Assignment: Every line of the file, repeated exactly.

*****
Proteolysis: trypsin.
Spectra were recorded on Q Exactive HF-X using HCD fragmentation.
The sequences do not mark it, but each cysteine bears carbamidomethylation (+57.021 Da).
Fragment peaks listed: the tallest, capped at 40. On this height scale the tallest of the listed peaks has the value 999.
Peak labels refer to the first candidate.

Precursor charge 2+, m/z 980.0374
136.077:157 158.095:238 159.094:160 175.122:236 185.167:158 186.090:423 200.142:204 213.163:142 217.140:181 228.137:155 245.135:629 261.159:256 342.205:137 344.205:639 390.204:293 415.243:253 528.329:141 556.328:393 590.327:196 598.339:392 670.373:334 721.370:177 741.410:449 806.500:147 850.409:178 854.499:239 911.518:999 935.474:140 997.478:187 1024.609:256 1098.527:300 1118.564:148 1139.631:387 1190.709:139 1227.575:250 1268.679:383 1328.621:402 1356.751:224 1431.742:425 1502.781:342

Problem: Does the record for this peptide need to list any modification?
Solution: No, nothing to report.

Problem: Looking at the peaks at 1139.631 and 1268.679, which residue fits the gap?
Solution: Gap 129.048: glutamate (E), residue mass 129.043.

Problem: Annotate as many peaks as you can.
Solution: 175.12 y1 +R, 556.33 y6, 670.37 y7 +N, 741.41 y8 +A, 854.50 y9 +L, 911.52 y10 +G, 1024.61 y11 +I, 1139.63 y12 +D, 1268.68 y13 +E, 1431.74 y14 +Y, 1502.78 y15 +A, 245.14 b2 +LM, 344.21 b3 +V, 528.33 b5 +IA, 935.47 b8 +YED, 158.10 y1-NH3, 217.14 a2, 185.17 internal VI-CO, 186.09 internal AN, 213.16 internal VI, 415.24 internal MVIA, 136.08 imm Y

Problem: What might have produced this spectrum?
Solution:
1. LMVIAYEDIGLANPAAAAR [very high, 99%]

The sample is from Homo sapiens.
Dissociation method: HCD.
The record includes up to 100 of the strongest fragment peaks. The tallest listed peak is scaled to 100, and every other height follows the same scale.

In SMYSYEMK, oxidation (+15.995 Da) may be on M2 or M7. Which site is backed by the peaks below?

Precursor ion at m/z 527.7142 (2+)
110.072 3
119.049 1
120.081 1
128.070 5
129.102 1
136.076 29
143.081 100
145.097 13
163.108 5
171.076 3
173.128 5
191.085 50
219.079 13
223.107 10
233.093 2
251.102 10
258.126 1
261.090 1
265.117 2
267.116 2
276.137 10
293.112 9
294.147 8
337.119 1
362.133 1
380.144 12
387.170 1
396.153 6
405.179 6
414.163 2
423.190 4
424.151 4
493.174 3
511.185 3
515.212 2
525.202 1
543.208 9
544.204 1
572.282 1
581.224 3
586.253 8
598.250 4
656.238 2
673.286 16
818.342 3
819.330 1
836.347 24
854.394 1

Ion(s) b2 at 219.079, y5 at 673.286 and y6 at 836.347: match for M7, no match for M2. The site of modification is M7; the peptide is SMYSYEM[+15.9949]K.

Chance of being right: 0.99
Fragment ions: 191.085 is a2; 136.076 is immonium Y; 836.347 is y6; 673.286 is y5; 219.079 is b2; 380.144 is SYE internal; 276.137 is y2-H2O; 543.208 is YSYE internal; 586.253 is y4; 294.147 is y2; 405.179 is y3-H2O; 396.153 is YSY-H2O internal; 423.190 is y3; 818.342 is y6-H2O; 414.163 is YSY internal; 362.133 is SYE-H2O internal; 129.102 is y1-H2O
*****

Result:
Proteolysis: trypsin.
Spectra were recorded on Q Exactive HF-X using HCD fragmentation.
The sequences do not mark it, but each cysteine bears carbamidomethylation (+57.021 Da).
Fragment peaks listed: the tallest, capped at 40. On this height scale the tallest of the listed peaks has the value 999.
Peak labels refer to the first candidate.

Precursor charge 2+, m/z 980.0374
136.077:157 158.095:238 159.094:160 175.122:236 185.167:158 186.090:423 200.142:204 213.163:142 217.140:181 228.137:155 245.135:629 261.159:256 342.205:137 344.205:639 390.204:293 415.243:253 528.329:141 556.328:393 590.327:196 598.339:392 670.373:334 721.370:177 741.410:449 806.500:147 850.409:178 854.499:239 911.518:999 935.474:140 997.478:187 1024.609:256 1098.527:300 1118.564:148 1139.631:387 1190.709:139 1227.575:250 1268.679:383 1328.621:402 1356.751:224 1431.742:425 1502.781:342

Problem: Does the record for this peptide need to list any modification?
Solution: No, nothing to report.

Problem: Looking at the peaks at 1139.631 and 1268.679, which residue fits the gap?
Solution: Gap 129.048: glutamate (E), residue mass 129.043.

Problem: Annotate as many peaks as you can.
Solution: 175.12 y1 +R, 556.33 y6, 670.37 y7 +N, 741.41 y8 +A, 854.50 y9 +L, 911.52 y10 +G, 1024.61 y11 +I, 1139.63 y12 +D, 1268.68 y13 +E, 1431.74 y14 +Y, 1502.78 y15 +A, 245.14 b2 +LM, 344.21 b3 +V, 528.33 b5 +IA, 935.47 b8 +YED, 158.10 y1-NH3, 217.14 a2, 185.17 internal VI-CO, 186.09 internal AN, 213.16 internal VI, 415.24 internal MVIA, 136.08 imm Y

Problem: What might have produced this spectrum?
Solution:
1. LMVIAYEDIGLANPAAAAR [very high, 99%]

The sample is from Homo sapiens.
Dissociation method: HCD.
The record includes up to 100 of the strongest fragment peaks. The tallest listed peak is scaled to 100, and every other height follows the same scale.

In SMYSYEMK, oxidation (+15.995 Da) may be on M2 or M7. Which site is backed by the peaks below?

Precursor ion at m/z 527.7142 (2+)
110.072 3
119.049 1
120.081 1
128.070 5
129.102 1
136.076 29
143.081 100
145.097 13
163.108 5
171.076 3
173.128 5
191.085 50
219.079 13
223.107 10
233.093 2
251.102 10
258.126 1
261.090 1
265.117 2
267.116 2
276.137 10
293.112 9
294.147 8
337.119 1
362.133 1
380.144 12
387.170 1
396.153 6
405.179 6
414.163 2
423.190 4
424.151 4
493.174 3
511.185 3
515.212 2
525.202 1
543.208 9
544.204 1
572.282 1
581.224 3
586.253 8
598.250 4
656.238 2
673.286 16
818.342 3
819.330 1
836.347 24
854.394 1

Ion(s) b2 at 219.079, y5 at 673.286 and y6 at 836.347: match for M7, no match for M2. The site of modification is M7; the peptide is SMYSYEM[+15.9949]K.

Chance of being right: 0.99
Fragment ions: 191.085 is a2; 136.076 is immonium Y; 836.347 is y6; 673.286 is y5; 219.079 is b2; 380.144 is SYE internal; 276.137 is y2-H2O; 543.208 is YSYE internal; 586.253 is y4; 294.147 is y2; 405.179 is y3-H2O; 396.153 is YSY-H2O internal; 423.190 is y3; 818.342 is y6-H2O; 414.163 is YSY internal; 362.133 is SYE-H2O internal; 129.102 is y1-H2O